Benefits of ecommerce The fact that online retailing makes shopping so convenient for consumers means it will attract more and more customers as the market and product availability expands. The easier

Industry  ::  p15 purchase means that customers cannot touch, feel, smell or fit a product before paying for it. A customer would therefore only buy sports goods or clothing and shoes after they had tried them in a brick and mortar store. Nowadays, anyone can set up an online storefront. Just because there is a website showing pictures and prices of products does not mean the etailer has the necessary logistics in place to provide etailing services. Disreputable online companies can operate in many ways. When purchasing online a customer often needs to provide their credit card information. In many cases, ecommerce websites are able to harvest other information about online behaviour and preferences. This could lead to credit card fraud or identity theft, says

Online and traditional stores

you make it for people to purchase from you the more sales you will make. With etailing customers don’t even have to leave the comfort and safety of their own home, explains a Zando representative. “Consumer benefits include no parking nightmares, no annoying store assistants, competitive pricing, no need to leave the comfort of the home and no need for the consumer to go from store to store to find what they are looking for,” says Levick. All possible products and sales deals are accessible in one point with etail whereas with traditional retailing the customer would need to walk into different stores to find the products they need. It’s not unusual for customers to travel long distances to reach their preferred physical store, but ecommerce allows them to visit the same store virtually, with just a click, and so helps them cut down on travel time and cost. One of the biggest advantages for retailers in ecommerce is that they overcome geographical limitations. If infrastructure is in place, an etailer can sell to anyone in SA or, ultimately, the world. Brick and mortars are dependent on foot traffic and therefore limited to the area that they service. “Internet penetration is key for ecommerce,” says Levick. The advent of mobi commerce (ecommerce on mobile devices) has dissolved issues surrounding internet access. “With our new mobile site launched, this should alleviate accessibility issues,” she explains. Other benefits of ecommerce is the lowered cost to run an ecommerce site (lower number of employees, no monthly rental lease) and the ability to sell products 24hours, 7 days a week all year round. The internet opens up unlimited possibilities for providing and collecting information. Ecommerce websites can make additional information easily available to customers, which does not cost anything to create or maintain.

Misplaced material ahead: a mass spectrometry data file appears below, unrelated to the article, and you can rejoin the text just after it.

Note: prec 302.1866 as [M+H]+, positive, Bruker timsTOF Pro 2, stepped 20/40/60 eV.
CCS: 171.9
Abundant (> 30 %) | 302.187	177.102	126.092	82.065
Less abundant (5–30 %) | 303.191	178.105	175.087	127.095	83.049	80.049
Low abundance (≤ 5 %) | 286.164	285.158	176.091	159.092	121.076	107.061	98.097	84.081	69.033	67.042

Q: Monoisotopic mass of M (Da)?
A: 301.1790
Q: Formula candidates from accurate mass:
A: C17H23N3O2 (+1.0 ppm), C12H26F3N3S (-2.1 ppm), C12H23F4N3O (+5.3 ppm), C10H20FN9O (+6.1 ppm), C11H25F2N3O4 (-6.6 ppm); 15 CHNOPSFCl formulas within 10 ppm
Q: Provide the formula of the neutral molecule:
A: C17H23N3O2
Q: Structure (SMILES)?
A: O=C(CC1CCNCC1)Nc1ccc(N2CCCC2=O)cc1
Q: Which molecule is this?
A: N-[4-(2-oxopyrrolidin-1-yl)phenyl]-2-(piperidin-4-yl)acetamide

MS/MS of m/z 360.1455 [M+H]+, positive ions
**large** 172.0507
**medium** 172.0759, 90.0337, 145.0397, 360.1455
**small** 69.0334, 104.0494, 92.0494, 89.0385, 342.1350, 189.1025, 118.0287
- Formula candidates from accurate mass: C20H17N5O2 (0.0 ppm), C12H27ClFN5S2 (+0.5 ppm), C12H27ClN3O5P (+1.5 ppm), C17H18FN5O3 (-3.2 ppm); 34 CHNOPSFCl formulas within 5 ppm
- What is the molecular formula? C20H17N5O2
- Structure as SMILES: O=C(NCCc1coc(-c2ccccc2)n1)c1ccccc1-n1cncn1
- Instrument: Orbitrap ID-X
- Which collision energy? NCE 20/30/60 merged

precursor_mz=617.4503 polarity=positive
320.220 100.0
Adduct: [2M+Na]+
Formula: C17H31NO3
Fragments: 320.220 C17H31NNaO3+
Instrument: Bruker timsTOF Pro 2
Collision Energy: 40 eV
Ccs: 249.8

Using the information that a customer provides in the registration form, and by getting permission to place cookies on the customer's computer, an ecommerce merchant can access a lot of information about its customers, according to This, in turn, can be used to communicate targeted messages. More than half of the brands that responded to Sports Trader’s questionnaire said that the biggest benefit for brands supplying etail is the greater reach of customers. Forty four percent of them said that greater exposure is a benefit of etailing and 33% said that selling end of line stock is a benefit.

Challenges of ecommerce Although ecommerce is steadily expanding, there are still restrictions that prevent it from reaching its full potential. These are mainly rooted in technological issues such as insufficient bandwidth, but also the fact that basic internet access across much of SA remains inadequate. According to, only 13.9% (6 800 000 people) of the entire SA population are internet users. Online shopping is also a new concept for SA and there are many people who still don’t understand how to shop online, says a Zando representative. Logistics is also a big challenge. “Brick and mortar stores don’t need to worry about delivering any of their goods as they are taken out of the store by the customer,” says Levick. “Delivery to your door is key and therefore we need to make sure that the items are not only delivered safely, but also on time.” Ecommerce website deliveries take much longer than traditional pay-at-the-till-and take-your-product-home stores. Even with express shipping, often the earliest the customer receives his goods is often tomorrow. The fact that etailing does not allow the customer to experience the product before